Distributions in the context of shareholding generally refers to a company’s payment or transfer of cash, shares, in-kind assets or physical products to its shareholders. Under section 56 of the BVI Business Companies Act (as revised) (BCA) a distribution by a company to a member (shareholder) is defined as:

  • the direct or indirect transfer of an asset, other than the company’s own shares, to or for the benefit of the member; or
  • the incurring of a debt to or for the benefit of a member, in relation to shares held by a shareholder, or to the entitlements to distributions of a member who is not a shareholder, and whether by means of the purchase of an asset, the purchase, redemption or other acquisition of shares, a transfer of indebtedness or otherwise, and includes a dividend.

What is a distribution and when is a repurchase or redemption a distribution?

The definition is wide yet not overly prescriptive.  Given the breadth of the definition, it is important to consider what constitutes a distribution on a case-by-case basis but two of the most apparent forms of a distribution are:

  • a dividend (whether in cash or in-kind); and
  • the purchase, redemption or buyback of shares by a company.

Under the BCA this form of distribution does not include redemption of shares made pursuant to rights flowing from sources other than the corporate actions of the BVI company, for instance:

  • a redemption otherwise than at the option of the company pursuant to section 62 BCA (redemption at the option of the shareholder);
  • a mandatory redemption of minority shares pursuant to section 176 BCA;
  • a purchase, redemption or other acquisition of shares at fair value as a result of a dissenting shareholder requiring it to do so under section 179 BCA; or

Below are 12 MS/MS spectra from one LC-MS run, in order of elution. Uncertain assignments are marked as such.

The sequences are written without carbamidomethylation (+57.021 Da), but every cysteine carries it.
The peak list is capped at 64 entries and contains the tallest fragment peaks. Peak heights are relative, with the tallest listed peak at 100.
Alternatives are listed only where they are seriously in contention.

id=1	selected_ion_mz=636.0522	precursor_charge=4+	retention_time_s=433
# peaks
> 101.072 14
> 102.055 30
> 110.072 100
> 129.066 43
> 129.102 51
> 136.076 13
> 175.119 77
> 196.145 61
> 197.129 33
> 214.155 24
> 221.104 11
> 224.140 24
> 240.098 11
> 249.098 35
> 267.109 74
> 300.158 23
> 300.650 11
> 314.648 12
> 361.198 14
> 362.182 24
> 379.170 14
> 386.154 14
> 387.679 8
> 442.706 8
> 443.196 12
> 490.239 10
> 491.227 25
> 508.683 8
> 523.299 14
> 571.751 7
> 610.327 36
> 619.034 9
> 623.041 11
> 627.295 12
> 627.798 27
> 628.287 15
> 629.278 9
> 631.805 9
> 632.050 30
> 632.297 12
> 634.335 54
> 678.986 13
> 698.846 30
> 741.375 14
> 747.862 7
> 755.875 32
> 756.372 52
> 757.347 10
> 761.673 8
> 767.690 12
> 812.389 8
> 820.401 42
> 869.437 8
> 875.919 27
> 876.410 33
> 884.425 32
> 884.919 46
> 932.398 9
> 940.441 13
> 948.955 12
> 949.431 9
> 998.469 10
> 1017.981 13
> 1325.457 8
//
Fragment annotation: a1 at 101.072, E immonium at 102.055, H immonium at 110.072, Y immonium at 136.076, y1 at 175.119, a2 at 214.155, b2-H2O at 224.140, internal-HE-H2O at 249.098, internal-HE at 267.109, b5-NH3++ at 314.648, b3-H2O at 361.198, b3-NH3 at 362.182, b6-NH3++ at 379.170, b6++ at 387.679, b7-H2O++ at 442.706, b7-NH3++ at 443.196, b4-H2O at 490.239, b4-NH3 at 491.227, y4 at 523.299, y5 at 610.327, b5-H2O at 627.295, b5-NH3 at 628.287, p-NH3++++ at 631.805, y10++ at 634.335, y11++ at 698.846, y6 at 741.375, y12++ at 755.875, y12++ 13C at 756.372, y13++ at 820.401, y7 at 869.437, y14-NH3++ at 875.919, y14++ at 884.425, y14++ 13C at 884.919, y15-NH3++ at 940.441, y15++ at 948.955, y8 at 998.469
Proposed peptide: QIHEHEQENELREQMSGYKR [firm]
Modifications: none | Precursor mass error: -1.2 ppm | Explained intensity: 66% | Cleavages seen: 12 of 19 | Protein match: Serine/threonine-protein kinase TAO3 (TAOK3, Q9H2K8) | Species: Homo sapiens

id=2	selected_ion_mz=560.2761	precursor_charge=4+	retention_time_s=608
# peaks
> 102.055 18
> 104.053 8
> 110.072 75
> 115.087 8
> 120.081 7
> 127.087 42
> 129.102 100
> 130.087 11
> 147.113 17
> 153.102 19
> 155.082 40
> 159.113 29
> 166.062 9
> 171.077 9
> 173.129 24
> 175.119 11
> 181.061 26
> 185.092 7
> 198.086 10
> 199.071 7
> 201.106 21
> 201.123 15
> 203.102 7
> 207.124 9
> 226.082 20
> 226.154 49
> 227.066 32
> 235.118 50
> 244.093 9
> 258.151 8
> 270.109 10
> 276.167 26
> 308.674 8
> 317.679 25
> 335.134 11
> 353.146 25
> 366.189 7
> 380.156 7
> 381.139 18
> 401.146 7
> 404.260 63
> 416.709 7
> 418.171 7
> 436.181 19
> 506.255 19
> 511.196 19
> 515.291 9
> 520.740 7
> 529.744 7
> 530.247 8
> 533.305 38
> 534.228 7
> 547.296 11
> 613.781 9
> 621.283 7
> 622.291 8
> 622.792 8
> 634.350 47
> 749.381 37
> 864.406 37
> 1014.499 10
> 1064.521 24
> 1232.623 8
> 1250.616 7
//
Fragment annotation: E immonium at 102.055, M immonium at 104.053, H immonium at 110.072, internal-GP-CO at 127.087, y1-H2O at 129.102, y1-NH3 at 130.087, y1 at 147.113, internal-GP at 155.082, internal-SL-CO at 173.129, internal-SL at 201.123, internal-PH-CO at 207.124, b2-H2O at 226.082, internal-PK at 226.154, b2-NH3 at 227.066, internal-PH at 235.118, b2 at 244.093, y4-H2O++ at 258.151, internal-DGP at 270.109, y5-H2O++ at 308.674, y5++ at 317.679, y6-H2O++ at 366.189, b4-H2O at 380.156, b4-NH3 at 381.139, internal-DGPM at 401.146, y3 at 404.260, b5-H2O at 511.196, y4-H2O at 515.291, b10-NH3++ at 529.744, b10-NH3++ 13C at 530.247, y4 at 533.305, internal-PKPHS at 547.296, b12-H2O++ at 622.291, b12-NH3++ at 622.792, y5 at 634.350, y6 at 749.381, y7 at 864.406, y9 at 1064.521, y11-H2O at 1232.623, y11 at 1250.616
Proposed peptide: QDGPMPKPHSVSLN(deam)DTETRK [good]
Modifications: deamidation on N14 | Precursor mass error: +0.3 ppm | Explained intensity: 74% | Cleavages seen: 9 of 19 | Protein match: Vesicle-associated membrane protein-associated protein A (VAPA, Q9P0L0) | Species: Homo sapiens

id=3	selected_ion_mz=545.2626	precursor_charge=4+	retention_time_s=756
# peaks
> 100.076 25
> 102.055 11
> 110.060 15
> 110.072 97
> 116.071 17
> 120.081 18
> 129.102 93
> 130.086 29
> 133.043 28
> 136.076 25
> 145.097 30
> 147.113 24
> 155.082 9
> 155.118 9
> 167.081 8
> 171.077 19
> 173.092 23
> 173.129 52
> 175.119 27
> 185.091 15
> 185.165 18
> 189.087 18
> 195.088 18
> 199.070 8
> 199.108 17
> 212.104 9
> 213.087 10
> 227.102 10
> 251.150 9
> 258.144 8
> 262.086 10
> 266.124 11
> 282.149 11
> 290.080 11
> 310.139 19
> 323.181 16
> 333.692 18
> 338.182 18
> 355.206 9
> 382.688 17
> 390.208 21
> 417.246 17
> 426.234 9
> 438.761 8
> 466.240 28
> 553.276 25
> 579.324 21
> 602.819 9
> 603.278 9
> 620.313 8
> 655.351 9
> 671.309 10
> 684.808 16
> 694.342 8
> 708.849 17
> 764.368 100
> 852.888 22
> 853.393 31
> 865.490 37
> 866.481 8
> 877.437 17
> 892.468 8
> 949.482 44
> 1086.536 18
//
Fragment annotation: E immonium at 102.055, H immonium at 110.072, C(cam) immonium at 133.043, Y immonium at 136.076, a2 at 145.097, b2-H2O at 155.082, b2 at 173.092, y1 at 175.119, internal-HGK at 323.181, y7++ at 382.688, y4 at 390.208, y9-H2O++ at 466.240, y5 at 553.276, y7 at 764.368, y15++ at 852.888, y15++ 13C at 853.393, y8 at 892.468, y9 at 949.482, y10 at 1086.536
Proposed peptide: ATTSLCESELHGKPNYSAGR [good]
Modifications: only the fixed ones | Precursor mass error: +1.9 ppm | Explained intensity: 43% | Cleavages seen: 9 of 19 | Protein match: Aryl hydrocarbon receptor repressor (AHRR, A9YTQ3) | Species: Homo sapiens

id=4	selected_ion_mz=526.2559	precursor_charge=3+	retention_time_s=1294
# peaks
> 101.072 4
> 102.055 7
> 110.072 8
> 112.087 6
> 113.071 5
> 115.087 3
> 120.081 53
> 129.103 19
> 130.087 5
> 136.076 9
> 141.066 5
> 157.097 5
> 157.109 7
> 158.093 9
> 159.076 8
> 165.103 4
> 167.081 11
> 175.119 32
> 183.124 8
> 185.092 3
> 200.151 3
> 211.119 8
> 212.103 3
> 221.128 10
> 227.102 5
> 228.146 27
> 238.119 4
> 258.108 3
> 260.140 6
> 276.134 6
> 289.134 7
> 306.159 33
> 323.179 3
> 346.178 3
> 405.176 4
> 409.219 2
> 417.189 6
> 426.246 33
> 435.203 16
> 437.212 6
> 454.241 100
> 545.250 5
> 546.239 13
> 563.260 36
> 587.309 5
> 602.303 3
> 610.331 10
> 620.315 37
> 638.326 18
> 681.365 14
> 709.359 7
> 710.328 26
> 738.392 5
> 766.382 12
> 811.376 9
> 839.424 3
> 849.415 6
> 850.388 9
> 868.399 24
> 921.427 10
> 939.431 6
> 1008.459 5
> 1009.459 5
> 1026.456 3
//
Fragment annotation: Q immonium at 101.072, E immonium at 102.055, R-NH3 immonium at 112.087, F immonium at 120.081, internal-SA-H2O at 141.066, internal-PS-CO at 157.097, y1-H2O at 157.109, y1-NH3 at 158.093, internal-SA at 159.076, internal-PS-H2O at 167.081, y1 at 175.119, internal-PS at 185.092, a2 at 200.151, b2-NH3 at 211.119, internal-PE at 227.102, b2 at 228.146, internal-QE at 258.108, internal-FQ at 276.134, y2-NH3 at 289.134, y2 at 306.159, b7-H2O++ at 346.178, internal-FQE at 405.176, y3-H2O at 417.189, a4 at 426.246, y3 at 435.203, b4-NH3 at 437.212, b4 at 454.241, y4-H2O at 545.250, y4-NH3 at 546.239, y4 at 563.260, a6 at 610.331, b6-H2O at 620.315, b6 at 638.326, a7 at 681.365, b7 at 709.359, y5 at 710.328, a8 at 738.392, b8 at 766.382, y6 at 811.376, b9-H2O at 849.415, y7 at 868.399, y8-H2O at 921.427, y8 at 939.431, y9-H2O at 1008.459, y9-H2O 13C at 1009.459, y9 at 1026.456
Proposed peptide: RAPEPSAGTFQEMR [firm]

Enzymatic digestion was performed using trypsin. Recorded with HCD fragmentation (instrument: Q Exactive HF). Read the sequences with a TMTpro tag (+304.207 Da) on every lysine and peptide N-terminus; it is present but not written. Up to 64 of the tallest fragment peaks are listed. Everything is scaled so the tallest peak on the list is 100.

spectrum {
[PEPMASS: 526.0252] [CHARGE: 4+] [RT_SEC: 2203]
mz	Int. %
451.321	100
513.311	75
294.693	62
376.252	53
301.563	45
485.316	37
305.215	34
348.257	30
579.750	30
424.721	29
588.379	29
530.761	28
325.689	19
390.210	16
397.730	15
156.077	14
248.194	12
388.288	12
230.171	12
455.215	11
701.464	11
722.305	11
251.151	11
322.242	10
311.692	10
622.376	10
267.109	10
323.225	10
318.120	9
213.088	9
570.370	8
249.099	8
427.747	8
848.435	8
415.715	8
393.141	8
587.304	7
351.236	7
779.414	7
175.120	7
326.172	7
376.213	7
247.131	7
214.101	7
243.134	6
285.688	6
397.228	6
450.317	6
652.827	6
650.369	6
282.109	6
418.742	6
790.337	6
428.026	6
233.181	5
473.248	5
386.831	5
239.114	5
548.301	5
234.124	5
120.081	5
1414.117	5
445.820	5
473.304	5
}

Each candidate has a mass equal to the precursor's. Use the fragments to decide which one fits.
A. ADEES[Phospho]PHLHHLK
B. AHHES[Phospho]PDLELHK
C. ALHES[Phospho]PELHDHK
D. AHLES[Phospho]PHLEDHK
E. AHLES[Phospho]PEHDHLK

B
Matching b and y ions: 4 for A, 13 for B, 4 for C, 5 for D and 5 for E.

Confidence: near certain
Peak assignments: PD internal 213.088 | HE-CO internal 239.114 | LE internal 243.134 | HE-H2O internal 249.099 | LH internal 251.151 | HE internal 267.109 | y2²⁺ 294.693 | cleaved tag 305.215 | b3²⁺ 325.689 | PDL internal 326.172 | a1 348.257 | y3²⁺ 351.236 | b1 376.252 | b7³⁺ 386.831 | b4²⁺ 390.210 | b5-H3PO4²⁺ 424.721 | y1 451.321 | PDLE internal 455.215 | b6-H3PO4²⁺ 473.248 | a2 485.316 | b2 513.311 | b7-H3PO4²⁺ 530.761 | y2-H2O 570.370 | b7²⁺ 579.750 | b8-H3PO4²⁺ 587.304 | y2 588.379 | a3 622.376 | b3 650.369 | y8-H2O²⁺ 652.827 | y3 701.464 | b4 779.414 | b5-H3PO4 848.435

• a company acquiring its shares by way of surrender pursuant to section 59(1A) BCA.

In the corporate reorganisation and solvent reorganisation context, a transfer of shares of a subsidiary or of assets of that subsidiary to a BVI incorporated parent’s shareholders would classify as a distribution.

In the financing context, an upstream guarantee or granting security over assets may also constitute a distribution.

In the context of shareholder protection, where a distribution is to be made of more than 50% in value of the company’s assets and which disposition falls outside the usual or regular course of business, section 175 BCA may apply. With the result that express shareholder consent to that distribution be provided or that the memorandum and articles of association (M&As) of the BVI company otherwise carves-out the requirement for such shareholder consent.

Rights of a shareholder to a distribution

Subject to the company’s M&As, the default position under section 34 BCA is that a share in a company confers on a holder a right to one vote at a meeting of the shareholders, a right to an equal share in any dividend paid in accordance with the BCA and the right to an equal share in the distribution of the surplus assets of the company.

A company may negate, modify or add to those rights in its M&As which provides a company with immense flexibility to create and design class rights of shareholders that suit the parties’ commercial needs including in the context of distributions. For instance, a BVI company may confer no or preferential rights to distributions and/or limit the participation of a shareholder in a distribution to certain assets of the company. A company may also design restrictions on a distribution and procedural requirements in order for the company to make a distribution. These options are useful in designing solvent restructurings.

What is required to make a distribution? The Solvency Test

Subject to the company’s M&As, the directors may authorise a distribution at any time and for any amount as they think fit, provided that they are satisfied, on reasonable grounds, that the company will immediately after the distribution satisfy both a balance sheet solvency test (the value of the company’s assets exceeds its liabilities) and cash flow solvency test (the company is able to pay its debts as they fall due).  The company’s M&As may incorporate additional requirements to the solvency test but cannot derogate from that test, being the minimum standard.